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Investors set for Shell showdown

TimesOnLine: Investors set for Shell showdown

Louise Armitstead

June 20, 2004

Posted 21 June 04

INSTITUTIONAL shareholders in Shell, the embattled oil giant, are planning a public showdown with the company’s management at its annual meeting next Monday. Despite Shell’s efforts last week to meet some of its investors’ biggest demands, fund managers say they will attend the meeting to press for more transparency.

Shell’s biggest investors, which include Isis, M&G, Scottish Widows, State Street, Merrill Lynch and HSBC, have welcomed Shell’s announcement that it would move towards merging Royal Dutch and Shell Trading & Transport, but they still have concerns.

“Shell is moving in the right direction of better governance,” said one leading investor. “But we feel very uncomfortable with its announcement that it won’t update us again until November. There is no reason why it should take five months, and it is important that it’s not done in secret.”

Investors also want to use the annual meeting to ask questions on issues such as the pay-offs given to Shell’s ousted executives, the investigation by America’s Securities Exchange Commission and the company’s internal review.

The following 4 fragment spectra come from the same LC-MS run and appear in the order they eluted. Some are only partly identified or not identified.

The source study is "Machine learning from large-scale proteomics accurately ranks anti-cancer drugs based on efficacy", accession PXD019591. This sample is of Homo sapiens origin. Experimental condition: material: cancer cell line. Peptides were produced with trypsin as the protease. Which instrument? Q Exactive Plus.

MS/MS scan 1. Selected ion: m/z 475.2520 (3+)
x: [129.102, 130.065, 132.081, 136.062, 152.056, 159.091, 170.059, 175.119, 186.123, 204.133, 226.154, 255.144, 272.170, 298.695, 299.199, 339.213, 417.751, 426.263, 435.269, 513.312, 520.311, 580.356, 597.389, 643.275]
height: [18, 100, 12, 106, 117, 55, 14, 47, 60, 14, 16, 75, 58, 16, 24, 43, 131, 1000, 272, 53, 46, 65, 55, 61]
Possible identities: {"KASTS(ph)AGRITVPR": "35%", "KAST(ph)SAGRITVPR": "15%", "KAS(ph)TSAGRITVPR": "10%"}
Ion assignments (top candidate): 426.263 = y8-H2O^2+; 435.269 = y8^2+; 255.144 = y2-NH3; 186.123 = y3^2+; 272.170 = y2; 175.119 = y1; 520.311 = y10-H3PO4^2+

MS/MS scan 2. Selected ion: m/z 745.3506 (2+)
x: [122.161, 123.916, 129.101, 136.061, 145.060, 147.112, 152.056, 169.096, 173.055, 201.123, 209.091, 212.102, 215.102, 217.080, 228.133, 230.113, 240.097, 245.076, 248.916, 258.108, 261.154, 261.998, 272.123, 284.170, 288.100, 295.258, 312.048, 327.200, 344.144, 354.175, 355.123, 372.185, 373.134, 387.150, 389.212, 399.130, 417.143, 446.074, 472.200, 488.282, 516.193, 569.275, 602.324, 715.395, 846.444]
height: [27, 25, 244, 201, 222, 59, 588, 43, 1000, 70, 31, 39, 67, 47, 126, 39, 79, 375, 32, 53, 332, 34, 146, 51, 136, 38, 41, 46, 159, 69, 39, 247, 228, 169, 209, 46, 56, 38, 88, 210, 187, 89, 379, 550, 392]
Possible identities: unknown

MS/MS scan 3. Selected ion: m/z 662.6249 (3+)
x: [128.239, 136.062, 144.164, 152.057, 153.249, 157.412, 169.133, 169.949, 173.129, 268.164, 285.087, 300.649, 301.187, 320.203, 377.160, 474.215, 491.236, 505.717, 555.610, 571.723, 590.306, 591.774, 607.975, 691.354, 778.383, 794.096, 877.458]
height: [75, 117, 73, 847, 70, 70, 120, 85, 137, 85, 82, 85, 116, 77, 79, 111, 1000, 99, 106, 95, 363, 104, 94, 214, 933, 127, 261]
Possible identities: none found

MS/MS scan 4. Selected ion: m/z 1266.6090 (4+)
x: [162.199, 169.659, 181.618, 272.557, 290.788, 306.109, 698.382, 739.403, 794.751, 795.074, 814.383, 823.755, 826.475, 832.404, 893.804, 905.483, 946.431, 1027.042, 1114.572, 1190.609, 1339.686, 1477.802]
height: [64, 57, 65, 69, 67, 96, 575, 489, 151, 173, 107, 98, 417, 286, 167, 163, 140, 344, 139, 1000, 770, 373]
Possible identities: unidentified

The Association of British Insurers (ABI), the shareholder trade body that has facilitated meetings between Shell and investors, is preparing to issue an “amber top” alert to members, indicating its concerns ahead of the meeting.

Peter Montagnon, head of investment affairs at the ABI, said: “Although we have no specific concerns on the resolutions proposed by Shell, the issues surrounding the company are such that we feel a warning to investors is needed.

“Although we are pleased with the latest announcement from Shell, institutions want to go to the annual meeting to make their degree of interest clear. They also want to be kept updated over the summer.”

One leading shareholder said: “Shell has to understand that the presumption of trust between us has been destroyed in the past six months. It needs to be rebuilt. This will involve transparency and dialogue.”

Last week Shell bowed to pressure and published some details of its corporate- governance review in advance of next week’s annual meeting.

The company said it was considering ending its dual-board structure and appointing a chief executive. Favourite for the post is Jeroen van der Veer, who is currently chairman of Shell’s committee of managing directors.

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